LOGIN

Your E-mail
Password  
Remember me
 Forgotten password
SCALETOOL IntroductionDriversBiodiversityPolicies and managementConnectivity and protected areas

Tradition in participation and conservation on private land in the UK

In the UK a strong tradition of protecting important sites for environmental or aesthetic reasons has been observed since the Nature Conservancy Council was formed under the National Parks and Access to the Countryside Act in 1949. Since this time there have always been statutory nature conservation bodies in the UK. The biggest institutional changes and innovations came with the devolution of responsibilities to separate nature conservation bodies for each UK country in 1990; currently these are Natural England, Scottish National Heritage, Countryside Council for Wales and Northern Ireland Environment Agency. The devolution of these organisations provides more regional control over nature conservation, while the Joint Nature Conservation Council provides an overarching service for the whole of the UK, collating information and designating European protected sites. All of these bodies are funded by grant-in-aid from the UK or devolved governments.

Public participation in UK PAs management is more common than in Greece or Poland. Local land-owners and communities are consulted over plans for nationally and internationally protected sites, and planning policies are particularly inclusive, offering consultation with members of the community, and potentially allowing the designation of locally important green spaces by local communities.

Despite the overall regulatory character of the UK's environmental policy, Europeanization of national environmental policies has pushed towards the adoption of new instruments. Thus, the UK has developed several instruments to address the societal challenges of PAs management. A high proportion of land is owned by individuals, who have a substantial influence on the protection and management of designated sites. Therefore partnerships are often seen in the management of protected sites, with Environmental Stewardship being one of the most important mechanisms for this. Economic instruments also encourage management of protected areas by third parties. The UK is currently considered as one of the EU leaders in adoption and innovation in this area. For example, Capital Tax Relief is used to support the management and protection of heritage land and property by private owners. If land is of outstanding scenic, historic or scientific interest (e.g. Areas of Outstanding Natural Beauty (AONBs), Sites of Special Scientific Interest (SSSIs)) then private owners can receive conditional exemptions from capital gains or inheritance tax. The statutory nature conservation bodies decide whether land is exempt from these taxes on behalf of HM Revenue and Customs. In return for tax exemption owners may be required to maintain the land, preserve its character, and allow reasonable public access. Statutory nature conservation bodies such as Natural England monitor such land to ensure the conditions are being adhered to.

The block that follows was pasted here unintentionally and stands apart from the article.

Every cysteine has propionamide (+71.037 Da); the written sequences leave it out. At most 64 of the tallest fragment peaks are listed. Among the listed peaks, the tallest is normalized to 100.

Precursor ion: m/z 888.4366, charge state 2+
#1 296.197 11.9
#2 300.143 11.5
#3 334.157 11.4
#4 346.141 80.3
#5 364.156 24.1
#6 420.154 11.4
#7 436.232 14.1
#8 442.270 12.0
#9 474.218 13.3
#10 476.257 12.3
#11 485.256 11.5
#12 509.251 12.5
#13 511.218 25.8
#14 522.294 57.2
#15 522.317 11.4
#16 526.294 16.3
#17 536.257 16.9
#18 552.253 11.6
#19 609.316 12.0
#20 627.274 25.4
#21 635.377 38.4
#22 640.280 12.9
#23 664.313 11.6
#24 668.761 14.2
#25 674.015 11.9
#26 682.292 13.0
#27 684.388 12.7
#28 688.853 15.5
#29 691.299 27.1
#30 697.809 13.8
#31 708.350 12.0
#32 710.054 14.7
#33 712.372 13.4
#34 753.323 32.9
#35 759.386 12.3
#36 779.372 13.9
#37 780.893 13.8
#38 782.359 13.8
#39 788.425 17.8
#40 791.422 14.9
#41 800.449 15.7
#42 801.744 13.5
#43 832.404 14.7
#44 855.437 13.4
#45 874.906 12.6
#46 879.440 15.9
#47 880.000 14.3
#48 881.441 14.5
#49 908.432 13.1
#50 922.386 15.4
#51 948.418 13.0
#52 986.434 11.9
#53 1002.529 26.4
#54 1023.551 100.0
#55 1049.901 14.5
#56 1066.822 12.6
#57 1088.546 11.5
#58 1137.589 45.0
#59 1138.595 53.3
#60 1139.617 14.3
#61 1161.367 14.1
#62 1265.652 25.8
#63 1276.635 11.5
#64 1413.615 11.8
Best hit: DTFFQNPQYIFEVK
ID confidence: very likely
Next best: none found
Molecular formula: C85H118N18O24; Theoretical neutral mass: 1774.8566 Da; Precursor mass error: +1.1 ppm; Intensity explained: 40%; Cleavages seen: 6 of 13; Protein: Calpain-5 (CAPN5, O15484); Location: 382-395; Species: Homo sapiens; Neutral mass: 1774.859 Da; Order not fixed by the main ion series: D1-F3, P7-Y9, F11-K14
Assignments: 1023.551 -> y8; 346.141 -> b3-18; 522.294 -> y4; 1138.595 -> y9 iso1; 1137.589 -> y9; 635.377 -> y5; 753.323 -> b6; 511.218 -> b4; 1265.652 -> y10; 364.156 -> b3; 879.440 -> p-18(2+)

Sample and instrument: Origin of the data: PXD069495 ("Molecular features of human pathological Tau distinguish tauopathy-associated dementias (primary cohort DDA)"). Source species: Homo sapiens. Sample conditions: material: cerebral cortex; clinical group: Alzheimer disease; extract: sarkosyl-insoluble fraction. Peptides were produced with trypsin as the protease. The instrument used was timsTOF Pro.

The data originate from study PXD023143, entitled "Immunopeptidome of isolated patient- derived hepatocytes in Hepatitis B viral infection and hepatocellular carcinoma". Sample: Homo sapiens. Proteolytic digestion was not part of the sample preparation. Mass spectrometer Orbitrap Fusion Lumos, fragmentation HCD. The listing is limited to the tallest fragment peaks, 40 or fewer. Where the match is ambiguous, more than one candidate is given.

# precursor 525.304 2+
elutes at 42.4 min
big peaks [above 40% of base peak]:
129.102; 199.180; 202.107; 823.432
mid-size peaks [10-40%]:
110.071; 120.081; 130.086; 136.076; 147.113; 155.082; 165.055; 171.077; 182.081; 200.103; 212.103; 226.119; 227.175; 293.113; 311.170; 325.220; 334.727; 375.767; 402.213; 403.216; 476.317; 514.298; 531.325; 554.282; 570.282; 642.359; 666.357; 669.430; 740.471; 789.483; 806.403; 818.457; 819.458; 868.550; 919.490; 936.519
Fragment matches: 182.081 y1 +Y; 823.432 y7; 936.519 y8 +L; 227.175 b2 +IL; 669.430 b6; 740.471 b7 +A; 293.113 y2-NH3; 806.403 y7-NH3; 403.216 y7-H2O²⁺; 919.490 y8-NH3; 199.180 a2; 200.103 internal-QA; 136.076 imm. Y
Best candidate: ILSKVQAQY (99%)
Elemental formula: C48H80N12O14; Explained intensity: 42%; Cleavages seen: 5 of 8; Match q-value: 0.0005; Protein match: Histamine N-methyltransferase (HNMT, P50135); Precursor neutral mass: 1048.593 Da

Snowdonia National Park, UK. Within the park there are now also a multitude of other local, national and European protections, including 19 designated Natura 2000 sites. Photo by: Anna Scott

Copyright and disclaimer: SCALES and SCALETOOL

CONDITIONS OF USE: We explicitly encourage the use of SCALETOOL. SCALETOOL is freely available for non-commercial use provided you acknowledge SCALES as source. For more extensive access to databases (e.g. for statistical analyses or if you want to contribute data), tools, or background material, please contact the SCALES coordinator (send us email).

All rights reserved. USE THIS SOFTWARE AT YOUR OWN RISK. THE SCALES TEAM WILL NOT BE LIABLE FOR ANY DIRECT OR INDIRECT DAMAGE OR LOSS CAUSED BY THE USE OR THE INABILITY TO USE THIS SOFTWARE.

© 2010 - 2018 SCALES. All rights reserved.